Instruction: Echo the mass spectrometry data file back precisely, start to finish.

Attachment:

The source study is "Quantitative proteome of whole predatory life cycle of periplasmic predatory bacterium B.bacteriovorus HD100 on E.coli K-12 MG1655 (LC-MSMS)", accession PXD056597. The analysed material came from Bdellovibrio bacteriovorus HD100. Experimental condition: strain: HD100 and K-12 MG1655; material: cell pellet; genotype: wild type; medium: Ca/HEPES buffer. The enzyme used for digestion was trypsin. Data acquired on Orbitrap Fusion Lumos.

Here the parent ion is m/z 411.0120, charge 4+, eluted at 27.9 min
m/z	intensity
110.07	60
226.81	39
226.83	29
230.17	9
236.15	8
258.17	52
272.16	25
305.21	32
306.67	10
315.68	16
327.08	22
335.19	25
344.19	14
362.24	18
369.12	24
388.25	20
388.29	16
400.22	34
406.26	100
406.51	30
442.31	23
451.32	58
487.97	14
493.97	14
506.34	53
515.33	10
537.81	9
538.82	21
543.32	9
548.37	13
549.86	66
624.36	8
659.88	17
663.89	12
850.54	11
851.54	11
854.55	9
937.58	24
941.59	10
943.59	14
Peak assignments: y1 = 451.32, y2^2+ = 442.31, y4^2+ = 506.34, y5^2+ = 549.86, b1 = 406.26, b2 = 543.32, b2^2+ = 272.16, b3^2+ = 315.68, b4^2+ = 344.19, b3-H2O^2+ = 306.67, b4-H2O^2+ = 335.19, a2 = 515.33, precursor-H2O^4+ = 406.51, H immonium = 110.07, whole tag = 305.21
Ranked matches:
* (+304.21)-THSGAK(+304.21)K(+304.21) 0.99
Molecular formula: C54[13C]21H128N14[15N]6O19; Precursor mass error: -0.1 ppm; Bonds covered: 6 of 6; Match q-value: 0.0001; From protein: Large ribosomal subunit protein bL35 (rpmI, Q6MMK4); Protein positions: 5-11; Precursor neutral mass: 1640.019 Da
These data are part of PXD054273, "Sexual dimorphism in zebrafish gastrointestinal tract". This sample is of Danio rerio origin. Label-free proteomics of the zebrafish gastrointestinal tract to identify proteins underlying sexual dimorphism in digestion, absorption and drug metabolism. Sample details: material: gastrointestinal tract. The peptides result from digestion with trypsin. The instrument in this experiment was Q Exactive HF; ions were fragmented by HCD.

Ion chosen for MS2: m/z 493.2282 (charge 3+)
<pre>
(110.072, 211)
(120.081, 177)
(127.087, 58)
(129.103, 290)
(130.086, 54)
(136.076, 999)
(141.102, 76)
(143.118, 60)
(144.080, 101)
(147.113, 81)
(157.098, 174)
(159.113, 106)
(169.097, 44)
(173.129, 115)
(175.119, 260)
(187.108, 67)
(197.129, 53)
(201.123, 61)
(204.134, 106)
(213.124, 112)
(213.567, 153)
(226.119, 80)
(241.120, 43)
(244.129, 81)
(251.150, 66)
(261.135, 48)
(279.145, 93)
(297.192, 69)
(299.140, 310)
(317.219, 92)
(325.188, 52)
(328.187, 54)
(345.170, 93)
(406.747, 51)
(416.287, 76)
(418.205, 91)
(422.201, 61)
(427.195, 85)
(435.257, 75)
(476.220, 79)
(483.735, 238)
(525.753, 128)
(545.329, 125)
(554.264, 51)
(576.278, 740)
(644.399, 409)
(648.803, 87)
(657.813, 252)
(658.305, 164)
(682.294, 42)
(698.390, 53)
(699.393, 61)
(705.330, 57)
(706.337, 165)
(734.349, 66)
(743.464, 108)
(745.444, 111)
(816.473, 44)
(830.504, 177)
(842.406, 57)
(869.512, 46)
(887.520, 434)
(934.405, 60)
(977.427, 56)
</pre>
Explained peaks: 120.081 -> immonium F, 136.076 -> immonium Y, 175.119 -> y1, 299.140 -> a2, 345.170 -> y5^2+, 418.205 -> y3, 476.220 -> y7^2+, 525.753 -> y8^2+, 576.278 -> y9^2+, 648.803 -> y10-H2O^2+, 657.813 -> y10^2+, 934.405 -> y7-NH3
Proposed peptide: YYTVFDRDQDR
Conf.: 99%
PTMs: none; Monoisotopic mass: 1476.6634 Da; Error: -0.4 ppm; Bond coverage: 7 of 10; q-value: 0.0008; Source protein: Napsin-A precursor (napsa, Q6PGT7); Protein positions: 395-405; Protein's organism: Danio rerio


The source study is "Quantitative proteome of whole predatory life cycle of periplasmic predatory bacterium B.bacteriovorus HD100 on E.coli K-12 MG1655 (LC-MSMS)", accession PXD056597. The analysed material came from Bdellovibrio bacteriovorus HD100. Experimental condition: strain: HD100 and K-12 MG1655; material: cell pellet; genotype: wild type; medium: Ca/HEPES buffer. The enzyme used for digestion was trypsin. Data acquired on Orbitrap Fusion Lumos.

Here the parent ion is m/z 411.0120, charge 4+, eluted at 27.9 min
m/z	intensity
110.07	60
226.81	39
226.83	29
230.17	9
236.15	8
258.17	52
272.16	25
305.21	32
306.67	10
315.68	16
327.08	22
335.19	25
344.19	14
362.24	18
369.12	24
388.25	20
388.29	16
400.22	34
406.26	100
406.51	30
442.31	23
451.32	58
487.97	14
493.97	14
506.34	53
515.33	10
537.81	9
538.82	21
543.32	9
548.37	13
549.86	66
624.36	8
659.88	17
663.89	12
850.54	11
851.54	11
854.55	9
937.58	24
941.59	10
943.59	14
Peak assignments: y1 = 451.32, y2^2+ = 442.31, y4^2+ = 506.34, y5^2+ = 549.86, b1 = 406.26, b2 = 543.32, b2^2+ = 272.16, b3^2+ = 315.68, b4^2+ = 344.19, b3-H2O^2+ = 306.67, b4-H2O^2+ = 335.19, a2 = 515.33, precursor-H2O^4+ = 406.51, H immonium = 110.07, whole tag = 305.21
Ranked matches:
* (+304.21)-THSGAK(+304.21)K(+304.21) 0.99
Molecular formula: C54[13C]21H128N14[15N]6O19; Precursor mass error: -0.1 ppm; Bonds covered: 6 of 6; Match q-value: 0.0001; From protein: Large ribosomal subunit protein bL35 (rpmI, Q6MMK4); Protein positions: 5-11; Precursor neutral mass: 1640.019 Da
These data are part of PXD054273, "Sexual dimorphism in zebrafish gastrointestinal tract". This sample is of Danio rerio origin. Label-free proteomics of the zebrafish gastrointestinal tract to identify proteins underlying sexual dimorphism in digestion, absorption and drug metabolism. Sample details: material: gastrointestinal tract. The peptides result from digestion with trypsin. The instrument in this experiment was Q Exactive HF; ions were fragmented by HCD.

Ion chosen for MS2: m/z 493.2282 (charge 3+)
<pre>
(110.072, 211)
(120.081, 177)
(127.087, 58)
(129.103, 290)
(130.086, 54)
(136.076, 999)
(141.102, 76)
(143.118, 60)
(144.080, 101)
(147.113, 81)
(157.098, 174)
(159.113, 106)
(169.097, 44)
(173.129, 115)
(175.119, 260)
(187.108, 67)
(197.129, 53)
(201.123, 61)
(204.134, 106)
(213.124, 112)
(213.567, 153)
(226.119, 80)
(241.120, 43)
(244.129, 81)
(251.150, 66)
(261.135, 48)
(279.145, 93)
(297.192, 69)
(299.140, 310)
(317.219, 92)
(325.188, 52)
(328.187, 54)
(345.170, 93)
(406.747, 51)
(416.287, 76)
(418.205, 91)
(422.201, 61)
(427.195, 85)
(435.257, 75)
(476.220, 79)
(483.735, 238)
(525.753, 128)
(545.329, 125)
(554.264, 51)
(576.278, 740)
(644.399, 409)
(648.803, 87)
(657.813, 252)
(658.305, 164)
(682.294, 42)
(698.390, 53)
(699.393, 61)
(705.330, 57)
(706.337, 165)
(734.349, 66)
(743.464, 108)
(745.444, 111)
(816.473, 44)
(830.504, 177)
(842.406, 57)
(869.512, 46)
(887.520, 434)
(934.405, 60)
(977.427, 56)
</pre>
Explained peaks: 120.081 -> immonium F, 136.076 -> immonium Y, 175.119 -> y1, 299.140 -> a2, 345.170 -> y5^2+, 418.205 -> y3, 476.220 -> y7^2+, 525.753 -> y8^2+, 576.278 -> y9^2+, 648.803 -> y10-H2O^2+, 657.813 -> y10^2+, 934.405 -> y7-NH3
Proposed peptide: YYTVFDRDQDR
Conf.: 99%
PTMs: none; Monoisotopic mass: 1476.6634 Da; Error: -0.4 ppm; Bond coverage: 7 of 10; q-value: 0.0008; Source protein: Napsin-A precursor (napsa, Q6PGT7); Protein positions: 395-405; Protein's organism: Danio rerio